Which brings us to steps 4-7 of AA.  Number 4) We made a searching and fearless moral inventory of ourselves.  We Catholics would call that “an examination of conscience”.  Here we are reminded of the fact that if we want to deal successfully with our addiction to sin, we need to take a hard and honest look at our lives—and we need to do that often!  Zacchaeus certainly did that on the day he met Jesus.  It’s very clear from his conversation with our Lord that he had reflected on his life, and had come to the realization that he had been guilty of stealing and selfishness and materialism—all of which were rooted in greed!
And he verbalized that—which is step 5.  Step 5 of AA is: We admitted to God, to ourselves, and to another human being the exact nature of our wrongs.  That, of course, is what we call “confession”!  (Do you see how “Catholic” the 12 Steps are?)  This means that to actively engage in the process of recovering from sin, we need to make sacramental confession a priority!
And we need to go to confession with a firm purpose of amendment!  That is to say, we need to go with the intention of trying to avoid sin—and the occasion of sin—in the future.  This idea is found in step 6 of the 12 Steps, which reads: We were entirely ready to have God remove all these defects of character.
I think it’s pretty clear from the tone of this gospel story that Zacchaeus did not intend to go back to his old sinful practices and way of life.  He wanted to change in a positive way, and he wanted that change to be permanent!
He had a firm purpose of amendment.
But he knew that he also needed to make reparation for the evil things he had done!  In other words, he knew that he needed to make amends even after he had been forgiven by our Lord.  Listen again to what he said to Jesus: “Behold, half of my possessions, Lord, I shall give to the poor; and if I have extorted anything from anyone I shall repay it four times over.”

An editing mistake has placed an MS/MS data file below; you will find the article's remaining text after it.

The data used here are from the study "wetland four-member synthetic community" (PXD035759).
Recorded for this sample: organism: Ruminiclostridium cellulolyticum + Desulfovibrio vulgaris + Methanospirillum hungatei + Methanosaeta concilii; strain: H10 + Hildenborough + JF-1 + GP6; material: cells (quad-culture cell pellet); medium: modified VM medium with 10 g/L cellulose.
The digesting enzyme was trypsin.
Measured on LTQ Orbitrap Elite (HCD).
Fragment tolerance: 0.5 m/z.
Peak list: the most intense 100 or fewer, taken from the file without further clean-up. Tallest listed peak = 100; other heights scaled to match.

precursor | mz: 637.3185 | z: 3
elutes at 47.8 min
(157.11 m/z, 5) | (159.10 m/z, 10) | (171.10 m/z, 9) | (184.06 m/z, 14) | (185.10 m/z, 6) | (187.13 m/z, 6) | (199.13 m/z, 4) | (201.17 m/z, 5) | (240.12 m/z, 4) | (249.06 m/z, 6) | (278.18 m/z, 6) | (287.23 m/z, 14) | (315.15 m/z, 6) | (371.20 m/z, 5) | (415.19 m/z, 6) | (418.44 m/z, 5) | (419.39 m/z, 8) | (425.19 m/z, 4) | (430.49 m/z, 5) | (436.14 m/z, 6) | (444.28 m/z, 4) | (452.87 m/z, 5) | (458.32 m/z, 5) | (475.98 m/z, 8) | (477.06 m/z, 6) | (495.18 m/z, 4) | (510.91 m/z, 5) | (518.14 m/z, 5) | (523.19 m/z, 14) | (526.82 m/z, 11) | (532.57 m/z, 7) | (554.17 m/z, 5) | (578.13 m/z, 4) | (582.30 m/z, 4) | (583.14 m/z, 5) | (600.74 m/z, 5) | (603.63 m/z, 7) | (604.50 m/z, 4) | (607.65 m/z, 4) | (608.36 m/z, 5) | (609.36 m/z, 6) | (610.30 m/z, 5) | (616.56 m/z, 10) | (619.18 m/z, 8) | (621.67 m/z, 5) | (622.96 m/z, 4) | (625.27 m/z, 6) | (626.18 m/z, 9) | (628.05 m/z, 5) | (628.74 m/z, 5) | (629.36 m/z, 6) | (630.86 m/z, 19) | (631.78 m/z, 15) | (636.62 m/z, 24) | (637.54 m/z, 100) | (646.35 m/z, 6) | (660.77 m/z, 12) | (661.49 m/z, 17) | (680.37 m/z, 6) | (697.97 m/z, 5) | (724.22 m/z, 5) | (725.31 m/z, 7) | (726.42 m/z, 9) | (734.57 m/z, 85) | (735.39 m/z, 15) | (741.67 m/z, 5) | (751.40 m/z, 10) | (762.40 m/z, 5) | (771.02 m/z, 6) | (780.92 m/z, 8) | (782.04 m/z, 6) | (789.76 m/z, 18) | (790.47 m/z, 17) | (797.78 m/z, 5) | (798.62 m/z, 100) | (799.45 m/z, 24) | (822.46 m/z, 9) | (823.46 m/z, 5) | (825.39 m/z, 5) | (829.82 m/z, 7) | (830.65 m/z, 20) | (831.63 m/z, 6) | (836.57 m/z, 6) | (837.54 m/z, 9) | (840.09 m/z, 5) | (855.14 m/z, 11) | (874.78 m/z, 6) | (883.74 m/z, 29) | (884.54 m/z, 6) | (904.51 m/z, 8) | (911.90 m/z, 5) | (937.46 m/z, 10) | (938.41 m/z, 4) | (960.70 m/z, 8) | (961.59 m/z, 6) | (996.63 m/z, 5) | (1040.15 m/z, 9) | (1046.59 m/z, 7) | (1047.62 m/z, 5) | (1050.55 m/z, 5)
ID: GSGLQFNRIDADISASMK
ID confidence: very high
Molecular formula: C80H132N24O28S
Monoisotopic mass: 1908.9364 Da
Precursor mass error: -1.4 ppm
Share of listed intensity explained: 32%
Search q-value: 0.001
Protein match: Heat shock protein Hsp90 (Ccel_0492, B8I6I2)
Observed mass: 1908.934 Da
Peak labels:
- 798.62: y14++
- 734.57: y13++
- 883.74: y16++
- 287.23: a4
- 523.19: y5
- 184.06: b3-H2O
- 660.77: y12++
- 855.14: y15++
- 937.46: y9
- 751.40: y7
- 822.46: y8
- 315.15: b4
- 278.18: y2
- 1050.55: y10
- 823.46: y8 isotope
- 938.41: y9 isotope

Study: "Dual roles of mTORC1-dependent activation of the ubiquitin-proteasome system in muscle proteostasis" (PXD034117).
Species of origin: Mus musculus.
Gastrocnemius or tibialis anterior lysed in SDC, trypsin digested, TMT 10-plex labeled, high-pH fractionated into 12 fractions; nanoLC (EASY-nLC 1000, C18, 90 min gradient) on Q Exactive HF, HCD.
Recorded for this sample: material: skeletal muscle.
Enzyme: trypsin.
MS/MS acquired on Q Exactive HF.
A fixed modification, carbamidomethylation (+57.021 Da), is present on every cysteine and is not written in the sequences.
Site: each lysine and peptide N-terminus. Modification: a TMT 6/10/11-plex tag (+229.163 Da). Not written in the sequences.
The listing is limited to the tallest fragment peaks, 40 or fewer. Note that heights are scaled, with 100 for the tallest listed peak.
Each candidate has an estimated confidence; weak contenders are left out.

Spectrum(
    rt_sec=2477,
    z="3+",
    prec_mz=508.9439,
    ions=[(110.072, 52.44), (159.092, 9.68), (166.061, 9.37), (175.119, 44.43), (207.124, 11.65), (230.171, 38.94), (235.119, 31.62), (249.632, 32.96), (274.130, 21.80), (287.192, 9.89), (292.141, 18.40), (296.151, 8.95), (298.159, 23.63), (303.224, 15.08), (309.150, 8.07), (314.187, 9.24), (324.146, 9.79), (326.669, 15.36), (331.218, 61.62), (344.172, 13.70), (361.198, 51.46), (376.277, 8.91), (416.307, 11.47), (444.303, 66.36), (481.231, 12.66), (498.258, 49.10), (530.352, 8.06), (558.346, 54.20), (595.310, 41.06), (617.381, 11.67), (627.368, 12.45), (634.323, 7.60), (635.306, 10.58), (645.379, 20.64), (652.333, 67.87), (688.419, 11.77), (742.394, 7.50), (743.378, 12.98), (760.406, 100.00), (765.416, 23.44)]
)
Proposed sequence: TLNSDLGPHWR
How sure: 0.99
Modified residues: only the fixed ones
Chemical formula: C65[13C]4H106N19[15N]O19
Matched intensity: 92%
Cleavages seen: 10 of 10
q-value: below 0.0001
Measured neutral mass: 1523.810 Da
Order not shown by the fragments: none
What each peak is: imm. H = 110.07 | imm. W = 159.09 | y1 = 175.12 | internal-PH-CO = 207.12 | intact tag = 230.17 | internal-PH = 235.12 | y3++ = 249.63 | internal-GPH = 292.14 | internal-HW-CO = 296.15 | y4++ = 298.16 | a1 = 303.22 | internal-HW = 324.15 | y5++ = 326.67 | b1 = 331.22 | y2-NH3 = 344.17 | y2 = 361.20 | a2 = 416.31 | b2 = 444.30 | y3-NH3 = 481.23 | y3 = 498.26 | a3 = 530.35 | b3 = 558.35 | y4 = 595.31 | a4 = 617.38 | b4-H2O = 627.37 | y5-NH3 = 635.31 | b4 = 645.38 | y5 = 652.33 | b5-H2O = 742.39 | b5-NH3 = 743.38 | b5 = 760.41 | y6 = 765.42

This is why a penance is given to us in confession: through prayers and/or good works, we are to make amends to those we’ve hurt by the evil we’ve done or by the good we have failed to do.
And, of course, if we don’t make reparation for our forgiven sins in this life, we will make reparation for them in the next—in that place we call “purgatory”.
This idea is present in the 9th step of AA, which says, Made direct amends to [the persons we had harmed] whenever possible, except when to do so would injure them or others.
Now steps 7, 10 and 11 of the 12 Steps are very important because they make clear that all of this has got to be an ongoing process.  I mentioned that a little earlier.  Step 7 is: Humbly asked [God] to remove our shortcomings.  Step 10 is: We continued to take personal inventory and when we were wrong we promptly admitted it.  Step 11 is: We sought through prayer and meditation to improve our conscious contact with God as we understood him, praying only for knowledge of his will for us and the power to carry it out.
With respect to sin, this means that if we want to stay in recovery (i.e., in the state of grace) we need to examine our consciences often, and then repent and confess and make amends on a regular basis—not just once a year or so!
Remember, just as people in AA are recovering alcoholics, not recovered alcoholics, so too we are recovering sinners—who will only be fully “recovered” when (and if) we arrive at the pearly gates of heaven.
That brings us to the last of the 12 Steps: Having had a spiritual awakening as the result of these steps, we tried to carry this message to others and to practice these principles in all our affairs.
If you are an alcoholic, and you really believe in the effectiveness of the 12 Steps of AA, you will certainly do your best to reach out to other alcoholics, and bring them into the program.  And by the same token, if you believe in the Catholic Church’s program for recovering from sin, you will do your best—your absolute best—to evangelize your family and friends and co-workers and others, so that they will become “recovering sinners” themselves.  On that note, I’m sure that Zacchaeus did not keep the news of his conversion to himself!  He probably told everybody he knew, as well as a lot of people he didn’t know!
Through his encounter with Jesus that day in Jericho, Zacchaeus had become a recovering sinner who was filled with peace and joy—and he wanted everyone else in the world to share the experience.
We should have that very same desire for all the people whom the Lord has placed in our lives.  And we will, if we allow the 12 Steps to guide us each and every day in our personal recovery from sin.